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No town is more vulnerable than Atlantic City, the Jersey Shore’s largest and poorest municipality. Beginning in 2030, according to the corps study, the city will start incurring more than $300 million annually in flood-related damages over the same half-century; by 2050, NOAA estimates that Atlantic City will have 65 to 155 nuisance-flooding events yearly.

What began, in 1854, as a vision of a resort where urbanites could experience the healing powers of the Atlantic’s salt air has, over the course of a century and a half, mushroomed into a carnival by the sea. By the mid-20th century, about 16 million visitors were coming to Atlantic City during the summer months, overrunning its beach and boardwalk and amusement piers. City officials hastily filled the surrounding salt marshes with mud and sand to make room for a year-round population that peaked at 69,000 in 1947. When state and federal laws in the 1970s put an end to the indiscriminate filling of wetlands, it was already too late: Miles of housing — disproportionately occupied by working-class immigrants and African Americans, as a result of redlining — sat on sinking land.

When Farrell arrived in South Jersey in 1971, as a freshly credentialed 29-year-old Ph.D., Stockton’s main campus had yet to be completed, so he taught his geology and marine-science classes in the bottom-floor suites of a failing hotel near Atlantic City’s boardwalk. The city was at the tail end of a long decline, thanks in part to the development of nearby shore towns that were far less crowded. In the 1980s, the city tried to reinvent itself as a gambling mecca; at the water’s edge, real estate tycoons like Steve Wynn, Carl C. Icahn and Donald Trump built expansive casinos. But small businesses in the surrounding neighborhoods withered, and the city went into a second decline. Sandy brought collapse. The poverty rate has soared to nearly 40 percent, the highest in New Jersey, and Atlantic City’s dire flooding problems have effectively been ignored. “There was no interest,” Farrell told me.

One morning in February 2020, I visited Atlantic City’s new director of planning, Barbara Woolley-Dillon, whose first days on the job had been consumed by the urgent need to slow down the flooding. Woolley-Dillon’s office downtown occupies a palatial corner of City Hall, a harsh cube of concrete and black glass. Since 2016, the city’s imperiled finances had been under state oversight, and in that time the planning-and-development department temporarily dwindled to two people. The view through the huge windows took in the city’s northeastern flank, where the rebranded Hard Rock and Ocean hotel-casinos loomed over rowhouses and apartment complexes. The view, said Woolley-Dillon, who is in her 50s, “is my inspiration for having to do better for the residents.”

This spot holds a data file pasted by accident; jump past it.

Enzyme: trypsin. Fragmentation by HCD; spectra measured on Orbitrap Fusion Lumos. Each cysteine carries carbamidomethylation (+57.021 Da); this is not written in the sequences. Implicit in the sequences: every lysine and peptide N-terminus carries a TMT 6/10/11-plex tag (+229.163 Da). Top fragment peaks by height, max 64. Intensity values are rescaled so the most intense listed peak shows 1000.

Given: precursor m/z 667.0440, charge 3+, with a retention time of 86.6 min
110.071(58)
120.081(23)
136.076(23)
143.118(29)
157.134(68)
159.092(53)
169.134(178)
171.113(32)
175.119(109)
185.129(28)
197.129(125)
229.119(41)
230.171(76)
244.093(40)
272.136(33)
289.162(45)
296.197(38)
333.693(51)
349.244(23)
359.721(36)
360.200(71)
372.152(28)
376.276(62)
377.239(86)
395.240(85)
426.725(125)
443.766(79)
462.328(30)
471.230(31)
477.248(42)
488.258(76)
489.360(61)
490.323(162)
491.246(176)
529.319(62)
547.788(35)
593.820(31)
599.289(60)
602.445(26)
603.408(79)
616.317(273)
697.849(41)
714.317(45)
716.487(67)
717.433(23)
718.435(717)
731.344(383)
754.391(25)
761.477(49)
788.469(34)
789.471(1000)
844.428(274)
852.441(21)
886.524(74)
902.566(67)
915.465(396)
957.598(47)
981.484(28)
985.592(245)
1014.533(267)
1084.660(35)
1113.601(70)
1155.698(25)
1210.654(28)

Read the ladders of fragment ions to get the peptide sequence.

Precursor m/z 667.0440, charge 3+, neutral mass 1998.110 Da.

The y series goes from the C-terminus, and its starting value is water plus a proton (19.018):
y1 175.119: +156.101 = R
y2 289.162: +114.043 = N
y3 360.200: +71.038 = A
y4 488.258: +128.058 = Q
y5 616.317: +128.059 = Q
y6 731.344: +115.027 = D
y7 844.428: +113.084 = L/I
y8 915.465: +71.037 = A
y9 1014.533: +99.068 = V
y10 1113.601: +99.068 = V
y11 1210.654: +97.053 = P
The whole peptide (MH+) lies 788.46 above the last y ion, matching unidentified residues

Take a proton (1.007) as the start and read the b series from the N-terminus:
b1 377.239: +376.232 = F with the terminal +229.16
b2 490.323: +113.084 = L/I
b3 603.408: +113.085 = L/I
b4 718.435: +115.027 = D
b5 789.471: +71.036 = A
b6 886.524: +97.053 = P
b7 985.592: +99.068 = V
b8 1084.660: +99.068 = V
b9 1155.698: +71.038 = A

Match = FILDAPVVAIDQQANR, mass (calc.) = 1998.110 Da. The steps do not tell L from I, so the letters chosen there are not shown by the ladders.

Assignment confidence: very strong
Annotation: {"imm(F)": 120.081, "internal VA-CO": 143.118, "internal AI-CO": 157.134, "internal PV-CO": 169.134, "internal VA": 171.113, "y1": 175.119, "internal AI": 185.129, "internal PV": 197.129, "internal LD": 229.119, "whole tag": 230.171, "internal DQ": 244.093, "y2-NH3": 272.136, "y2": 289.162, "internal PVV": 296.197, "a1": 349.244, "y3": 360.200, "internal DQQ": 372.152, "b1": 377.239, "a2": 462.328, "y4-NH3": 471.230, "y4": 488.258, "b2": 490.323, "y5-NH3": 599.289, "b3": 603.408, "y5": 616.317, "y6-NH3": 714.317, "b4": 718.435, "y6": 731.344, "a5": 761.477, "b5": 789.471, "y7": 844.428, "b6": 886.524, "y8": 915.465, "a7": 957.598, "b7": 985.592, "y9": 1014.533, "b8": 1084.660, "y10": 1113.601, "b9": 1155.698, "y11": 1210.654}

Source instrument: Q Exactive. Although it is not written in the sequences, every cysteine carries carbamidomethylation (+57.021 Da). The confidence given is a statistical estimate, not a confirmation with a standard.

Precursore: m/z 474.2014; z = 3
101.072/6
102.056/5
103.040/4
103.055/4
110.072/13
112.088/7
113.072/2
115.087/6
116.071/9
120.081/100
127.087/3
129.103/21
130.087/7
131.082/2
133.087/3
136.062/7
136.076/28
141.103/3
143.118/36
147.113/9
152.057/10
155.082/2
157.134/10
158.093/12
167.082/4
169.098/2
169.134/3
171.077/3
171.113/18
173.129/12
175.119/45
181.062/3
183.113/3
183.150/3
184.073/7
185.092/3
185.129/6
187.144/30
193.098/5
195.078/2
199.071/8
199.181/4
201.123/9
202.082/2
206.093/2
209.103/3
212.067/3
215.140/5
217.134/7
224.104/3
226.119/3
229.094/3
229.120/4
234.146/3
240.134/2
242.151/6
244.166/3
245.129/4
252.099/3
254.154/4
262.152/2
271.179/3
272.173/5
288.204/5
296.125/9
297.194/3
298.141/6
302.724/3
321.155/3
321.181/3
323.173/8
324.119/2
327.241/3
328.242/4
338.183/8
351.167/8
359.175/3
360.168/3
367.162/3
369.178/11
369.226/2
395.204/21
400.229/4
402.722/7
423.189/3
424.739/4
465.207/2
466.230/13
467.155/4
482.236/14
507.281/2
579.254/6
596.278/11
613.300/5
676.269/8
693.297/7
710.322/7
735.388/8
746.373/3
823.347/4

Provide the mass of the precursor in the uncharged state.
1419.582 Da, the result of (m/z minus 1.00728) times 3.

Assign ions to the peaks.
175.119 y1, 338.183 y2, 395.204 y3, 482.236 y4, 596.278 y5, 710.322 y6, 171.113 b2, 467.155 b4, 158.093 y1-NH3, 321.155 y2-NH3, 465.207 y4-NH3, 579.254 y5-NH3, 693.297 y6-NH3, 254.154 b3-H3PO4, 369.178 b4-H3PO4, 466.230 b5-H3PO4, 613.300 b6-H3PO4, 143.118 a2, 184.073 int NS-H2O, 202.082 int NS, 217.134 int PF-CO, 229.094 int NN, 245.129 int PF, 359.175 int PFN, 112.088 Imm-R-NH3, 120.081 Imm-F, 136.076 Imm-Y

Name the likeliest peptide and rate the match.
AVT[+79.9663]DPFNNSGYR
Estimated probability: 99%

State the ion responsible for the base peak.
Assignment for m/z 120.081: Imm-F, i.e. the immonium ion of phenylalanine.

In its back-bays study, the corps imagines protecting Absecon Island, which is divvied up between Atlantic City and three other towns, with a storm-surge barrier and a cross-bay barrier along with connections to levees and flood walls. The projected costs could surpass $6 billion. Woolley-Dillon was a former planner for another barrier-island town, Mantoloking, which was leveled by Sandy just before she started there; she is a seasoned veteran in matters of disaster recovery. But when I asked her about the corps’ plan, she sighed. She echoed a comparison I’d heard other shore experts make many times. “Do you know what happened with Katrina?” she said. “They didn’t anticipate the worst-case scenario. Once the levees breached, you were stuck, you were in a swimming pool with your house not bobbing. We don’t want to be in that same position.”

I noted that the corps’s study also mentioned retreat. Woolley-Dillon said that if homeowners wanted to sell their homes to a buyout program run by the state, she couldn’t stop them. But she preferred to focus on the city’s official position — that it was resolved to adapt in the face of climate change rather than withdraw. She talked about what they were building: a medical center; a resilient microgrid; and an expansion of Stockton’s Atlantic City campus that would include an institute focused on coastal resilience. Since we met, the city has positioned itself to be the jobs hub for New Jersey’s burgeoning offshore wind industry, with a training facility, conferences and research center. “We’re doing a lot of things toward resiliency,” she said. “But when you are on a barrier island, it is very difficult. How much more can you do?”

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